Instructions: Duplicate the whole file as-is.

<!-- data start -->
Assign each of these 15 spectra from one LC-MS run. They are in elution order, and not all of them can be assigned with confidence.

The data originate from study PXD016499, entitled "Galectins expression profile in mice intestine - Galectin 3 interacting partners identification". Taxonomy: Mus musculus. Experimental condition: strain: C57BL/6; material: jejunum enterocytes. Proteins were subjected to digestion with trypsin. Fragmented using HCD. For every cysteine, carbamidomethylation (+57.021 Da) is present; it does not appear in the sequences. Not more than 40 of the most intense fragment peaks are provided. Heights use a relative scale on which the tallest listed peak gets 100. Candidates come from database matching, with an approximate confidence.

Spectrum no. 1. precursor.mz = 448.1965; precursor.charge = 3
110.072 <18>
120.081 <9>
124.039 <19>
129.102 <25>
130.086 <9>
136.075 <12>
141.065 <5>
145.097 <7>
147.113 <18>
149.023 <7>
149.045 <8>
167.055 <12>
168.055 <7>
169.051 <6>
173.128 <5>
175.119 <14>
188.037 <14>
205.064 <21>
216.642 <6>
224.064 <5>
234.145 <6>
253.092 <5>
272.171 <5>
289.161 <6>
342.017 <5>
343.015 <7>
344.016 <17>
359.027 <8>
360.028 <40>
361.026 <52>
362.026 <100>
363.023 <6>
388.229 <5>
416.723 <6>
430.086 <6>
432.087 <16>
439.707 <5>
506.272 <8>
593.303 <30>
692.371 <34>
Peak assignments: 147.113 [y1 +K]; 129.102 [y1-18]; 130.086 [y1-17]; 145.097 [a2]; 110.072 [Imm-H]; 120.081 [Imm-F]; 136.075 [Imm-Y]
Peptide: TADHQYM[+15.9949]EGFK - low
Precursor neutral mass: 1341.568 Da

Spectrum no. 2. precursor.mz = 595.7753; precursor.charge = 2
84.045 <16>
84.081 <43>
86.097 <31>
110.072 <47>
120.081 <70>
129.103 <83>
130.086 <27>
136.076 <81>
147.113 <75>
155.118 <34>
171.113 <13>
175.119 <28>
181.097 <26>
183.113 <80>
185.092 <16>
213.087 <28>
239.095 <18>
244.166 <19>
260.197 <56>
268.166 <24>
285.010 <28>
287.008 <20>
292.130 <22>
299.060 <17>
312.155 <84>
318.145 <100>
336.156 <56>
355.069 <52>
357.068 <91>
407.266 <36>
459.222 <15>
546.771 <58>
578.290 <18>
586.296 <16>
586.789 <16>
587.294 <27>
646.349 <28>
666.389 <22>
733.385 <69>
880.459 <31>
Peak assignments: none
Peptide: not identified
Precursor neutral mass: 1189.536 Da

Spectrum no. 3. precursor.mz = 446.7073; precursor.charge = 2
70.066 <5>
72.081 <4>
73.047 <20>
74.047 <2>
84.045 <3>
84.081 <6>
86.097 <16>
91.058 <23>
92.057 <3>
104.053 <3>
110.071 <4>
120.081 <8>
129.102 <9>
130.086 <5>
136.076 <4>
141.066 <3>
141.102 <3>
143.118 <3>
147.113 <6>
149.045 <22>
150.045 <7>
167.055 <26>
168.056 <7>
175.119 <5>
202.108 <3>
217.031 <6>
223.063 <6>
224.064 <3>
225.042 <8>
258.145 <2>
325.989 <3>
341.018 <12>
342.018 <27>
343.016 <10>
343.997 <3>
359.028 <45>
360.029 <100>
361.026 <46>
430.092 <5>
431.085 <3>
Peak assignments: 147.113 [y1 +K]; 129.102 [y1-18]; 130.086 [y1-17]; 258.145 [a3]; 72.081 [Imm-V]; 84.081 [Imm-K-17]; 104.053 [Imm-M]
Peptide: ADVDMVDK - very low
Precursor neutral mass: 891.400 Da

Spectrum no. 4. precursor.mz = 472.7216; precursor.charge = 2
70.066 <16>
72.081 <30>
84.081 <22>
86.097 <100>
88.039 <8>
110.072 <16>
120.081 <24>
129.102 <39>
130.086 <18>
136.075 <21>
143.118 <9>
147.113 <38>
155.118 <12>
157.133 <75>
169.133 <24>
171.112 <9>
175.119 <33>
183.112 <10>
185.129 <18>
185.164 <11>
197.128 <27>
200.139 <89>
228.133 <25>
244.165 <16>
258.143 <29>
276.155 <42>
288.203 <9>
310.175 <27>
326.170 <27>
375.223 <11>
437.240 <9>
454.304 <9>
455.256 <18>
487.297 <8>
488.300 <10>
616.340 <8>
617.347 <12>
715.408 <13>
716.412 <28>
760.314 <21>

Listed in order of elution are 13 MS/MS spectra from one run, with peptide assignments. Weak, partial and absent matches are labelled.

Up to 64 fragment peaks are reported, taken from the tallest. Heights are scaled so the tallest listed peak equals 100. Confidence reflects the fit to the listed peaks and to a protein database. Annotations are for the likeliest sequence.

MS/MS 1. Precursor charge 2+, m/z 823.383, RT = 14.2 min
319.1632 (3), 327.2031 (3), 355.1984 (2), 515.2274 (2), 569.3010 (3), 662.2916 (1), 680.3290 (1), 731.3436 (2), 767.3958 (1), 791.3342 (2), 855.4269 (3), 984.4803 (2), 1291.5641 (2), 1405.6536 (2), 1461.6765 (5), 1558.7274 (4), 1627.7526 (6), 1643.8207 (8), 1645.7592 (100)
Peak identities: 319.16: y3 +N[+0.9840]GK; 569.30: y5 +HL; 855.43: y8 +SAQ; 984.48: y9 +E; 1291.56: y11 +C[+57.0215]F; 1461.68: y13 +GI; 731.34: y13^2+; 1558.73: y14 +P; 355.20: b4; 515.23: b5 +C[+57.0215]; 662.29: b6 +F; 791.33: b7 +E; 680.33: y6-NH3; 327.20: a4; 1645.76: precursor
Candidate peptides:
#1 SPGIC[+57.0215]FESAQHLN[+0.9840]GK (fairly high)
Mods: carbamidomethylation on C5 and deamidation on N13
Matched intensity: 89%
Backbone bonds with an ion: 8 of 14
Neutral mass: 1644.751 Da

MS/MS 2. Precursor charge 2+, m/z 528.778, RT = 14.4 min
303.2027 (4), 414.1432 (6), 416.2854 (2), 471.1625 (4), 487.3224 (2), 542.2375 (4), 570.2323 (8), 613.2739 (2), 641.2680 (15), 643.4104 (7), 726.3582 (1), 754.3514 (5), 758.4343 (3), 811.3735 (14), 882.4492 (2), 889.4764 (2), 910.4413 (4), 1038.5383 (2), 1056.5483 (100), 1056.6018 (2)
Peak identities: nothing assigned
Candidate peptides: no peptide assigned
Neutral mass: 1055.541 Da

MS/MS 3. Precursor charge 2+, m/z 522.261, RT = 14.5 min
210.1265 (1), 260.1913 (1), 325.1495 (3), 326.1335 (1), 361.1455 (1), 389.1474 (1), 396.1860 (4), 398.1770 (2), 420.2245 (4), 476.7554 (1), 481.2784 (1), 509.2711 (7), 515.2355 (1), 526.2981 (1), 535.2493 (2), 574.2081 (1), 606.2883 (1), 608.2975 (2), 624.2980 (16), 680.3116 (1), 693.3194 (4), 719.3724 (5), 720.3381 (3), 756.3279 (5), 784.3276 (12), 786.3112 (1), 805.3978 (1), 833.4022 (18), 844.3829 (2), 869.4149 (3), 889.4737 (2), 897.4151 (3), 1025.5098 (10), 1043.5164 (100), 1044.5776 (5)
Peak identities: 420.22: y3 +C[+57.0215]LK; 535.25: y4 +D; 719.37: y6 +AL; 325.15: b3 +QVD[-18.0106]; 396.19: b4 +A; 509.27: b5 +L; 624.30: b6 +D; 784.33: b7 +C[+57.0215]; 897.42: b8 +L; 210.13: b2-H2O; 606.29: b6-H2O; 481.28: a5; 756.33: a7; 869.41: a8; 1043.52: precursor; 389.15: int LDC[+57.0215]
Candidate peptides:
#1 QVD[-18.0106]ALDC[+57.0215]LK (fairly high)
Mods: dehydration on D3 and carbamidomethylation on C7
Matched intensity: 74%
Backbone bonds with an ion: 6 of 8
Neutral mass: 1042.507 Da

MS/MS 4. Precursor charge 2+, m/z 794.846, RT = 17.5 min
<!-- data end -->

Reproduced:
Assign each of these 15 spectra from one LC-MS run. They are in elution order, and not all of them can be assigned with confidence.

The data originate from study PXD016499, entitled "Galectins expression profile in mice intestine - Galectin 3 interacting partners identification". Taxonomy: Mus musculus. Experimental condition: strain: C57BL/6; material: jejunum enterocytes. Proteins were subjected to digestion with trypsin. Fragmented using HCD. For every cysteine, carbamidomethylation (+57.021 Da) is present; it does not appear in the sequences. Not more than 40 of the most intense fragment peaks are provided. Heights use a relative scale on which the tallest listed peak gets 100. Candidates come from database matching, with an approximate confidence.

Spectrum no. 1. precursor.mz = 448.1965; precursor.charge = 3
110.072 <18>
120.081 <9>
124.039 <19>
129.102 <25>
130.086 <9>
136.075 <12>
141.065 <5>
145.097 <7>
147.113 <18>
149.023 <7>
149.045 <8>
167.055 <12>
168.055 <7>
169.051 <6>
173.128 <5>
175.119 <14>
188.037 <14>
205.064 <21>
216.642 <6>
224.064 <5>
234.145 <6>
253.092 <5>
272.171 <5>
289.161 <6>
342.017 <5>
343.015 <7>
344.016 <17>
359.027 <8>
360.028 <40>
361.026 <52>
362.026 <100>
363.023 <6>
388.229 <5>
416.723 <6>
430.086 <6>
432.087 <16>
439.707 <5>
506.272 <8>
593.303 <30>
692.371 <34>
Peak assignments: 147.113 [y1 +K]; 129.102 [y1-18]; 130.086 [y1-17]; 145.097 [a2]; 110.072 [Imm-H]; 120.081 [Imm-F]; 136.075 [Imm-Y]
Peptide: TADHQYM[+15.9949]EGFK - low
Precursor neutral mass: 1341.568 Da

Spectrum no. 2. precursor.mz = 595.7753; precursor.charge = 2
84.045 <16>
84.081 <43>
86.097 <31>
110.072 <47>
120.081 <70>
129.103 <83>
130.086 <27>
136.076 <81>
147.113 <75>
155.118 <34>
171.113 <13>
175.119 <28>
181.097 <26>
183.113 <80>
185.092 <16>
213.087 <28>
239.095 <18>
244.166 <19>
260.197 <56>
268.166 <24>
285.010 <28>
287.008 <20>
292.130 <22>
299.060 <17>
312.155 <84>
318.145 <100>
336.156 <56>
355.069 <52>
357.068 <91>
407.266 <36>
459.222 <15>
546.771 <58>
578.290 <18>
586.296 <16>
586.789 <16>
587.294 <27>
646.349 <28>
666.389 <22>
733.385 <69>
880.459 <31>
Peak assignments: none
Peptide: not identified
Precursor neutral mass: 1189.536 Da

Spectrum no. 3. precursor.mz = 446.7073; precursor.charge = 2
70.066 <5>
72.081 <4>
73.047 <20>
74.047 <2>
84.045 <3>
84.081 <6>
86.097 <16>
91.058 <23>
92.057 <3>
104.053 <3>
110.071 <4>
120.081 <8>
129.102 <9>
130.086 <5>
136.076 <4>
141.066 <3>
141.102 <3>
143.118 <3>
147.113 <6>
149.045 <22>
150.045 <7>
167.055 <26>
168.056 <7>
175.119 <5>
202.108 <3>
217.031 <6>
223.063 <6>
224.064 <3>
225.042 <8>
258.145 <2>
325.989 <3>
341.018 <12>
342.018 <27>
343.016 <10>
343.997 <3>
359.028 <45>
360.029 <100>
361.026 <46>
430.092 <5>
431.085 <3>
Peak assignments: 147.113 [y1 +K]; 129.102 [y1-18]; 130.086 [y1-17]; 258.145 [a3]; 72.081 [Imm-V]; 84.081 [Imm-K-17]; 104.053 [Imm-M]
Peptide: ADVDMVDK - very low
Precursor neutral mass: 891.400 Da

Spectrum no. 4. precursor.mz = 472.7216; precursor.charge = 2
70.066 <16>
72.081 <30>
84.081 <22>
86.097 <100>
88.039 <8>
110.072 <16>
120.081 <24>
129.102 <39>
130.086 <18>
136.075 <21>
143.118 <9>
147.113 <38>
155.118 <12>
157.133 <75>
169.133 <24>
171.112 <9>
175.119 <33>
183.112 <10>
185.129 <18>
185.164 <11>
197.128 <27>
200.139 <89>
228.133 <25>
244.165 <16>
258.143 <29>
276.155 <42>
288.203 <9>
310.175 <27>
326.170 <27>
375.223 <11>
437.240 <9>
454.304 <9>
455.256 <18>
487.297 <8>
488.300 <10>
616.340 <8>
617.347 <12>
715.408 <13>
716.412 <28>
760.314 <21>

Listed in order of elution are 13 MS/MS spectra from one run, with peptide assignments. Weak, partial and absent matches are labelled.

Up to 64 fragment peaks are reported, taken from the tallest. Heights are scaled so the tallest listed peak equals 100. Confidence reflects the fit to the listed peaks and to a protein database. Annotations are for the likeliest sequence.

MS/MS 1. Precursor charge 2+, m/z 823.383, RT = 14.2 min
319.1632 (3), 327.2031 (3), 355.1984 (2), 515.2274 (2), 569.3010 (3), 662.2916 (1), 680.3290 (1), 731.3436 (2), 767.3958 (1), 791.3342 (2), 855.4269 (3), 984.4803 (2), 1291.5641 (2), 1405.6536 (2), 1461.6765 (5), 1558.7274 (4), 1627.7526 (6), 1643.8207 (8), 1645.7592 (100)
Peak identities: 319.16: y3 +N[+0.9840]GK; 569.30: y5 +HL; 855.43: y8 +SAQ; 984.48: y9 +E; 1291.56: y11 +C[+57.0215]F; 1461.68: y13 +GI; 731.34: y13^2+; 1558.73: y14 +P; 355.20: b4; 515.23: b5 +C[+57.0215]; 662.29: b6 +F; 791.33: b7 +E; 680.33: y6-NH3; 327.20: a4; 1645.76: precursor
Candidate peptides:
#1 SPGIC[+57.0215]FESAQHLN[+0.9840]GK (fairly high)
Mods: carbamidomethylation on C5 and deamidation on N13
Matched intensity: 89%
Backbone bonds with an ion: 8 of 14
Neutral mass: 1644.751 Da

MS/MS 2. Precursor charge 2+, m/z 528.778, RT = 14.4 min
303.2027 (4), 414.1432 (6), 416.2854 (2), 471.1625 (4), 487.3224 (2), 542.2375 (4), 570.2323 (8), 613.2739 (2), 641.2680 (15), 643.4104 (7), 726.3582 (1), 754.3514 (5), 758.4343 (3), 811.3735 (14), 882.4492 (2), 889.4764 (2), 910.4413 (4), 1038.5383 (2), 1056.5483 (100), 1056.6018 (2)
Peak identities: nothing assigned
Candidate peptides: no peptide assigned
Neutral mass: 1055.541 Da

MS/MS 3. Precursor charge 2+, m/z 522.261, RT = 14.5 min
210.1265 (1), 260.1913 (1), 325.1495 (3), 326.1335 (1), 361.1455 (1), 389.1474 (1), 396.1860 (4), 398.1770 (2), 420.2245 (4), 476.7554 (1), 481.2784 (1), 509.2711 (7), 515.2355 (1), 526.2981 (1), 535.2493 (2), 574.2081 (1), 606.2883 (1), 608.2975 (2), 624.2980 (16), 680.3116 (1), 693.3194 (4), 719.3724 (5), 720.3381 (3), 756.3279 (5), 784.3276 (12), 786.3112 (1), 805.3978 (1), 833.4022 (18), 844.3829 (2), 869.4149 (3), 889.4737 (2), 897.4151 (3), 1025.5098 (10), 1043.5164 (100), 1044.5776 (5)
Peak identities: 420.22: y3 +C[+57.0215]LK; 535.25: y4 +D; 719.37: y6 +AL; 325.15: b3 +QVD[-18.0106]; 396.19: b4 +A; 509.27: b5 +L; 624.30: b6 +D; 784.33: b7 +C[+57.0215]; 897.42: b8 +L; 210.13: b2-H2O; 606.29: b6-H2O; 481.28: a5; 756.33: a7; 869.41: a8; 1043.52: precursor; 389.15: int LDC[+57.0215]
Candidate peptides:
#1 QVD[-18.0106]ALDC[+57.0215]LK (fairly high)
Mods: dehydration on D3 and carbamidomethylation on C7
Matched intensity: 74%
Backbone bonds with an ion: 6 of 8
Neutral mass: 1042.507 Da

MS/MS 4. Precursor charge 2+, m/z 794.846, RT = 17.5 min